Monday Night Fever - Stowing Away at an Indian Wedding
Shivaji and Nikhil were getting married - and we were invited! It didn't matter that our relationship with the families could best be described as tenants-of-the-woman-whose-husband-was-good-friends-with-the-father-of-the-bride. Indian weddings commonly have upwards of 500 or 1000 guests, and we reasoned that stowaways like us are a big reason why.
This was a North Indian Hindu wedding – of the type seen in the movie Monsoon Wedding. In the South, weddings are quiet affairs, disposed of within a matter of minutes on warm afternoons. Not so in the North, where a whole range of ceremonies are carried out over several days and nights. We arrived at 8.30pm last Monday night, an hour-and-a-half late but apparently too early because not much was happening. No more than thirty people were there, standing in corners chatting and drinking the occasional bowl of soup or cup of coffee. It seemed hard to believe that Shivaji and Nikhil’s ‘big day’ was just ahead.
Then we received word that the groom’s procession was about to move off. We moved back outside and saw that a hundred or more people had gathered about 200 metres up the road, sandwiched into a space bordered by rope and tall men carrying bright, colourful lights. In the centre was a white horse in full wedding dress – it was waiting for its rider, but the groom was a bit nervous about saddling up. The groom’s family had gathered nearby, with the women dressed in saris of vibrant greens, oranges and blues. E instructed me to start taking photos, but it wasn’t an easy thing. I stepped backwards to avoid the chord of a video camera, only to find my ear inside a blaring trumpet. A rag-tag bunch of musicians were carrying around different brass instruments, belting out popular Bollywood tunes. And at my elbow was one of several drummers who were doing their best to smother the brass with a frenzied staccato drum beat. It was a messy cacophony of sounds, like something out of an Emir Kusturica film. And for a sizeable group of young men comprising the groom’s friends, it was inspiring their arms, hips and crotches to jerk and jolt in multiple and unpredictable directions.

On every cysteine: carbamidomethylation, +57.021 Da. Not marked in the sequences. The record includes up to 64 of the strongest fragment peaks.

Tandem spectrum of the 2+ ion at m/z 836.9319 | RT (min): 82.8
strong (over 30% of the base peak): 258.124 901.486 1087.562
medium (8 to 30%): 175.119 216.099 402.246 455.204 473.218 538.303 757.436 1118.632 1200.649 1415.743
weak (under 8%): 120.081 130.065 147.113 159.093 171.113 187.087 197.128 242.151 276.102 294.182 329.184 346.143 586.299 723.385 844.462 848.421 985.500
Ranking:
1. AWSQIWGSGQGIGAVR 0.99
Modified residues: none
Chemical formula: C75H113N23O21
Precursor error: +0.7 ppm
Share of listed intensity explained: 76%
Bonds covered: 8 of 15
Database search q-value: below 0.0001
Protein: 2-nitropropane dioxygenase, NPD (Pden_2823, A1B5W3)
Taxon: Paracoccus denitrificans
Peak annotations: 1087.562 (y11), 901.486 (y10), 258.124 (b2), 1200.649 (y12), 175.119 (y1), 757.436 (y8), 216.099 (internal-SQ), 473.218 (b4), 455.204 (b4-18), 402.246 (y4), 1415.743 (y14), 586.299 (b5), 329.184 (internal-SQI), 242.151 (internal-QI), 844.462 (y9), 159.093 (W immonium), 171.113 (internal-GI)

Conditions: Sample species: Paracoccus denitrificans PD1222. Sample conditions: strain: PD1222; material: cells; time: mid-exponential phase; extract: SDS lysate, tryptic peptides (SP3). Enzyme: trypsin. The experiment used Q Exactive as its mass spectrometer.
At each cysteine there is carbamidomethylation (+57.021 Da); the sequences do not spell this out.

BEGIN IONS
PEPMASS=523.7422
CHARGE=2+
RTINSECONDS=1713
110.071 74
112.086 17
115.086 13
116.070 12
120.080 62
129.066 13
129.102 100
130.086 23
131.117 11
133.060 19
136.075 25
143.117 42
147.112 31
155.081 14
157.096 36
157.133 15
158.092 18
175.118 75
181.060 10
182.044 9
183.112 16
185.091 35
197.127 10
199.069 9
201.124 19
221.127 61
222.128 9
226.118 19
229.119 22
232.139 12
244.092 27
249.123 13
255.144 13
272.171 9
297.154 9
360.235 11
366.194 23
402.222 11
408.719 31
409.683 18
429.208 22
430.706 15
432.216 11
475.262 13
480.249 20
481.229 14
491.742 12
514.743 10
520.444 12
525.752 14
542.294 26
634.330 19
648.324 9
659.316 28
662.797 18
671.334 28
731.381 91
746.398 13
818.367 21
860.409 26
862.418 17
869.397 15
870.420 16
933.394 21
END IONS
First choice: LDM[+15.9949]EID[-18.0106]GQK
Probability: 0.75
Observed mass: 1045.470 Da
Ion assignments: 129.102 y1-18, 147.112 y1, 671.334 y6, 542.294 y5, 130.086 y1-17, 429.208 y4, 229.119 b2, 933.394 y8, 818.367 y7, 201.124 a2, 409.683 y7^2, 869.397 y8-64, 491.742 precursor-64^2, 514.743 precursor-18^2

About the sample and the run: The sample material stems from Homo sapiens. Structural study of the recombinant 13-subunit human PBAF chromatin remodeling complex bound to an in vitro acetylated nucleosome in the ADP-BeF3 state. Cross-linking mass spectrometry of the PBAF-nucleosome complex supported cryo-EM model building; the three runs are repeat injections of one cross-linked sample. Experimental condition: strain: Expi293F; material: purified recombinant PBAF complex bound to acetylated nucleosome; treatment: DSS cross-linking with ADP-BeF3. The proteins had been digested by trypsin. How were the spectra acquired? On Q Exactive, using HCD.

The groom was finally persuaded to get on the horse, and the procession got moving. It was slow going, with frequent stops to allow for the increasingly adventurous gyrations of the groom’s friends. Traffic roared pas us just metres away, the odd car honking its horn to be part of the celebration. And then all of a sudden I was being dragged into the maelstrom, plonked in the center of the procession as people looked on – and wondering, I imagined, if this white boy could dance.
I learned later that the groom’s friends were drunk, that they had been sneaking nips from flasks concealed in jacket pockets. But at the time all I could think was that I had to match them. So I threw the arms up, kicked the feet out, and gyrated like I’ve never gyrated before. It is, admittedly, the dancing style I have long favoured, for it requires absolutely no skill or coordination. I soon felt like one of the boys, and we danced on as the music grew louder and the horse nudged us forward with its nose. Occasionally members of the procession came over and, holding wads of 10 rupee notes above their heads, dramatically threw them one-by-one into the crowd. Kids darted in from the road to grab the notes, but mostly the drummers benefited, reaching down with left hands to retrieve the money and somehow never missing a beat.